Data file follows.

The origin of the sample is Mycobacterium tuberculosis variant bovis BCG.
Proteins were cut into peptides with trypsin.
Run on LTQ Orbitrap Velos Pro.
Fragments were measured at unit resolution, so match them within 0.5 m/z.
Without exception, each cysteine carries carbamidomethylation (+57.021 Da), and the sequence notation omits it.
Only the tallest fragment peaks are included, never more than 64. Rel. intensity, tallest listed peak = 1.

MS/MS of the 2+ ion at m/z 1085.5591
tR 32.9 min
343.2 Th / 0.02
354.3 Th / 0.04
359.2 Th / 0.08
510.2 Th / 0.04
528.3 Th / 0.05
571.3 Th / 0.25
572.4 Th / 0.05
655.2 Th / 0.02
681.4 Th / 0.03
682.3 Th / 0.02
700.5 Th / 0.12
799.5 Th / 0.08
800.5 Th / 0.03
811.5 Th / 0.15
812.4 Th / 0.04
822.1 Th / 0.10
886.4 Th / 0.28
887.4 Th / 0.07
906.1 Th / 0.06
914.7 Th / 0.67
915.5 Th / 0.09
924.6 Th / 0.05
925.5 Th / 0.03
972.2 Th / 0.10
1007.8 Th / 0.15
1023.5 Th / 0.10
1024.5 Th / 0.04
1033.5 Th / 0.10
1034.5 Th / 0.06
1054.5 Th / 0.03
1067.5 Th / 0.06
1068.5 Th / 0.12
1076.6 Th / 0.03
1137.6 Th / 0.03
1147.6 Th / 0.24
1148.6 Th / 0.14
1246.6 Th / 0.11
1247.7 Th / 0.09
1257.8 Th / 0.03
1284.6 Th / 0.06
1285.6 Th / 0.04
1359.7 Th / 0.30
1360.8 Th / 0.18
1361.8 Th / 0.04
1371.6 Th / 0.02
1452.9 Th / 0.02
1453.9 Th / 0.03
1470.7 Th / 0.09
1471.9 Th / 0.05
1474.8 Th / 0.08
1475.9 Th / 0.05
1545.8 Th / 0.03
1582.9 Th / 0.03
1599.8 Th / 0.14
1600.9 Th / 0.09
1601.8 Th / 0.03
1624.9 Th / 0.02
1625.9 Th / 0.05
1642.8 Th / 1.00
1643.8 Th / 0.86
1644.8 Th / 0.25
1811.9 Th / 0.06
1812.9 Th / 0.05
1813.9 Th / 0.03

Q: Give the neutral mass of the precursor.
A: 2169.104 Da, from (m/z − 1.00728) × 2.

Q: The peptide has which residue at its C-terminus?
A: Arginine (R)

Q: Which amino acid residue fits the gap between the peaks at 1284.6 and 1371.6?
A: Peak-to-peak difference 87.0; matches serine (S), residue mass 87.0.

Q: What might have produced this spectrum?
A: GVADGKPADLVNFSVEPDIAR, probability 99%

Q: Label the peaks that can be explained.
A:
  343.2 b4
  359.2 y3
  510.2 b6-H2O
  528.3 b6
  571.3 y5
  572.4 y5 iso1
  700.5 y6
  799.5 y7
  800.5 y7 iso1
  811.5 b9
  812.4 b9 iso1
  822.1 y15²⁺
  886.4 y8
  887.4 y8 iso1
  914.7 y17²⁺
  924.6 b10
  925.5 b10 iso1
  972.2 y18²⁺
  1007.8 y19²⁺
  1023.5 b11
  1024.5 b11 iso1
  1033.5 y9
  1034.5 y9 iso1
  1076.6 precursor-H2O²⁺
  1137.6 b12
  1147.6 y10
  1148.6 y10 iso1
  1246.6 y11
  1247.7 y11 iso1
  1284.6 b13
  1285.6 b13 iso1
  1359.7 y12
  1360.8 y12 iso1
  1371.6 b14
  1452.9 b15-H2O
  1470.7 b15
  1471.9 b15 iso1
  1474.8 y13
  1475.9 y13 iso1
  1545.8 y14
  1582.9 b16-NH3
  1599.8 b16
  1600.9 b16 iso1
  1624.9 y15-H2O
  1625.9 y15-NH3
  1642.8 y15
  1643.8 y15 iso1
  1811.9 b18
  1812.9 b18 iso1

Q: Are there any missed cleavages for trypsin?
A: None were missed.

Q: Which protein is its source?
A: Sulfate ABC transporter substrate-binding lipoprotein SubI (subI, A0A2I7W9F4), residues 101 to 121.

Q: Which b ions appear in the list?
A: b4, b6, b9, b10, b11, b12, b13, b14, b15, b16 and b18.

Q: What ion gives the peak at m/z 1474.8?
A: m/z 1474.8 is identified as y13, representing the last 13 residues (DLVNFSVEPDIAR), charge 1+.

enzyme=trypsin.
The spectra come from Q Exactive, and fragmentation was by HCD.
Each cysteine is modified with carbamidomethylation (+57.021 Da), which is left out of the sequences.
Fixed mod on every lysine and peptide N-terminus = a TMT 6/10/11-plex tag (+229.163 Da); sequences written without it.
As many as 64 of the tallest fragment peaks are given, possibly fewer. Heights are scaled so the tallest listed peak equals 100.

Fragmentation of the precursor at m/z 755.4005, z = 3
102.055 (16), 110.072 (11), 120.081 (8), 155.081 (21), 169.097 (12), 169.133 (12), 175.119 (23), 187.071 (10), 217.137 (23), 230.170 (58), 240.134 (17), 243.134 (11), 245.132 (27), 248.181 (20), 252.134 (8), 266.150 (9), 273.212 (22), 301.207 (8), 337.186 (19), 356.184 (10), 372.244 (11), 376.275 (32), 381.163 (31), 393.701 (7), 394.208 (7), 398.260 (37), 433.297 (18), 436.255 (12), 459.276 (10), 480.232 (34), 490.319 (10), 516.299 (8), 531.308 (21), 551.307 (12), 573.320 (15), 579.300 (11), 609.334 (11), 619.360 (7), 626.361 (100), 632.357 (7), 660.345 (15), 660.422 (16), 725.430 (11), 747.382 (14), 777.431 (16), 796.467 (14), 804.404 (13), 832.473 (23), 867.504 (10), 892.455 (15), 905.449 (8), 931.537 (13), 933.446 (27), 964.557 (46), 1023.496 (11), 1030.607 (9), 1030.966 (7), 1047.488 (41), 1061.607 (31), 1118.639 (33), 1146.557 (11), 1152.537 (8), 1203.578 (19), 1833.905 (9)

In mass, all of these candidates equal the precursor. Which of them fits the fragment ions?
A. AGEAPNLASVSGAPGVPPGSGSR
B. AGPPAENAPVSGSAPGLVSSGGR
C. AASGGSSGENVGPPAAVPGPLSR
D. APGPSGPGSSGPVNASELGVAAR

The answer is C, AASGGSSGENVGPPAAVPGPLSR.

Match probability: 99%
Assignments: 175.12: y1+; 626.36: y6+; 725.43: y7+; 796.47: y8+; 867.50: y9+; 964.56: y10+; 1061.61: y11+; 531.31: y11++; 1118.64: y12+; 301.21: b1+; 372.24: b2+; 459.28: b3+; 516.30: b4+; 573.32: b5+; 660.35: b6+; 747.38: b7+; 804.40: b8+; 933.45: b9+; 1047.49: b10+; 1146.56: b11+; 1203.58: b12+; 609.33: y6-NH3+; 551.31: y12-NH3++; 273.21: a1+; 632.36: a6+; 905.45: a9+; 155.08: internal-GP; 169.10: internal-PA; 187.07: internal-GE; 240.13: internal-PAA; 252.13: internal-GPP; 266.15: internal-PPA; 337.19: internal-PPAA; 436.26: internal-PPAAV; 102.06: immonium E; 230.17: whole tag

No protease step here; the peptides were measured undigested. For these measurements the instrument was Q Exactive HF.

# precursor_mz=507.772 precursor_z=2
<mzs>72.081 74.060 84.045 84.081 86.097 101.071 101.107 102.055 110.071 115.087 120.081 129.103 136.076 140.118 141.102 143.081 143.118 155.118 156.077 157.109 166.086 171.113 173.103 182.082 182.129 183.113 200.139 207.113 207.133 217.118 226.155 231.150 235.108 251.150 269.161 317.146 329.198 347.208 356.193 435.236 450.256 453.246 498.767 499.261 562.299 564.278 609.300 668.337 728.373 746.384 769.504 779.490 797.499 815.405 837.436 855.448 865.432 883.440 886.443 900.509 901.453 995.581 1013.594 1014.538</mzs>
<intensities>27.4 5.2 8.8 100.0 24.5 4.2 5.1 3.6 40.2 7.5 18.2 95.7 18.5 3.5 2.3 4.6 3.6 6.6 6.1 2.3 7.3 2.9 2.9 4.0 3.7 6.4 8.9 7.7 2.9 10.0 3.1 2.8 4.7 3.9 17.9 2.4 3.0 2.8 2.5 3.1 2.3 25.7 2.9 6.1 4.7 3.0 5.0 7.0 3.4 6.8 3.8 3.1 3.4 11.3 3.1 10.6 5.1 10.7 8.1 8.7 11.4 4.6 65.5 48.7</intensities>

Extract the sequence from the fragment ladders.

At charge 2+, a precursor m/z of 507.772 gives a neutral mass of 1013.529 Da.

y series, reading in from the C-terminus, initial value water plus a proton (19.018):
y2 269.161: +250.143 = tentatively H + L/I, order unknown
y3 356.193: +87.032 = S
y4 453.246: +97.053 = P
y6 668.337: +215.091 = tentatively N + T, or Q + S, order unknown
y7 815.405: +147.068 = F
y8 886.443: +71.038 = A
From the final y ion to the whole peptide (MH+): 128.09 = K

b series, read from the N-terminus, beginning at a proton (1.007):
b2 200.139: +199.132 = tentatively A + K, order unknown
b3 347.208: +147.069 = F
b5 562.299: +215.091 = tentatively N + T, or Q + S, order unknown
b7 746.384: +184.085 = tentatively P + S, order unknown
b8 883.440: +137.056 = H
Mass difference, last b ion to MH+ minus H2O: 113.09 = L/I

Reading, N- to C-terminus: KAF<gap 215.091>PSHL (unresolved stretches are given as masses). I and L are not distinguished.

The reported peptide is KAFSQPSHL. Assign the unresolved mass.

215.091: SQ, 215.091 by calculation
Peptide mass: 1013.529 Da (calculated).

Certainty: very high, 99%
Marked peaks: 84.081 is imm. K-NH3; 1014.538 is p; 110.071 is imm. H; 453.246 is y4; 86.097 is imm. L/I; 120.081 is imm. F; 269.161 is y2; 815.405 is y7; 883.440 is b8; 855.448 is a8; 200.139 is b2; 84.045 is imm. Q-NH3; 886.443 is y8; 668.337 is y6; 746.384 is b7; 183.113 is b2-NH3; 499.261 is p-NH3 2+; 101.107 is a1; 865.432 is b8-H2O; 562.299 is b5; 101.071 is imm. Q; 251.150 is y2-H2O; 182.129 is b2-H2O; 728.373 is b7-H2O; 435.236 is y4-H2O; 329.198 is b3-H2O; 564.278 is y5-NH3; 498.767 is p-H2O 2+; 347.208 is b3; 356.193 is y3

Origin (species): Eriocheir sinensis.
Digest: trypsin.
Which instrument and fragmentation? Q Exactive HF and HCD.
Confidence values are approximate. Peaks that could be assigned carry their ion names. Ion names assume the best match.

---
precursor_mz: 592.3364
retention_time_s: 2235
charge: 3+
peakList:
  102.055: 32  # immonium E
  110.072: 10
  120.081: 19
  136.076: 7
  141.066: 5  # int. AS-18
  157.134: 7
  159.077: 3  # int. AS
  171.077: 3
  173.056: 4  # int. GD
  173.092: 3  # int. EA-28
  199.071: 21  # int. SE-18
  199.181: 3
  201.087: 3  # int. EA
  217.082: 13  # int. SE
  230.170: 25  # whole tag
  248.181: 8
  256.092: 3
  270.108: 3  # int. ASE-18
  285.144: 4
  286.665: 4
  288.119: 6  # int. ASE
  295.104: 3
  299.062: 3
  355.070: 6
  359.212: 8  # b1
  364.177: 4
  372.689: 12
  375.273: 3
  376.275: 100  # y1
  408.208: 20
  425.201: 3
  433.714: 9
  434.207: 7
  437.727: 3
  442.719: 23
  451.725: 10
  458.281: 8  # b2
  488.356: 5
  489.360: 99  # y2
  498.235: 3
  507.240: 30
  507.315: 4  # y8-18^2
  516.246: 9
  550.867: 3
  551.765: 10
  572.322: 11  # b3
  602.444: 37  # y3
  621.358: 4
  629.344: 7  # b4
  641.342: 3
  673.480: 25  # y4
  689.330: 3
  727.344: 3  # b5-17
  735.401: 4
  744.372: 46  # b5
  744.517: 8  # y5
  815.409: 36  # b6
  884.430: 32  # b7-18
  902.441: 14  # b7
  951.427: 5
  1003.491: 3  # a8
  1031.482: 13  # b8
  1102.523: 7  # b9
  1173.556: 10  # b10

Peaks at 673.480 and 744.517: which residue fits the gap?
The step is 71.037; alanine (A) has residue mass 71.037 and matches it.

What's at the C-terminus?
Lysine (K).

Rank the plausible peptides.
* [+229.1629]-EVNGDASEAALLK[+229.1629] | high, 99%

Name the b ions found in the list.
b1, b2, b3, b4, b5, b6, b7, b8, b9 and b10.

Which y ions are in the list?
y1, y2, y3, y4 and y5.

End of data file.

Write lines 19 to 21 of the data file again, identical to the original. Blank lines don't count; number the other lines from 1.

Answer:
700.5 Th / 0.12
799.5 Th / 0.08
800.5 Th / 0.03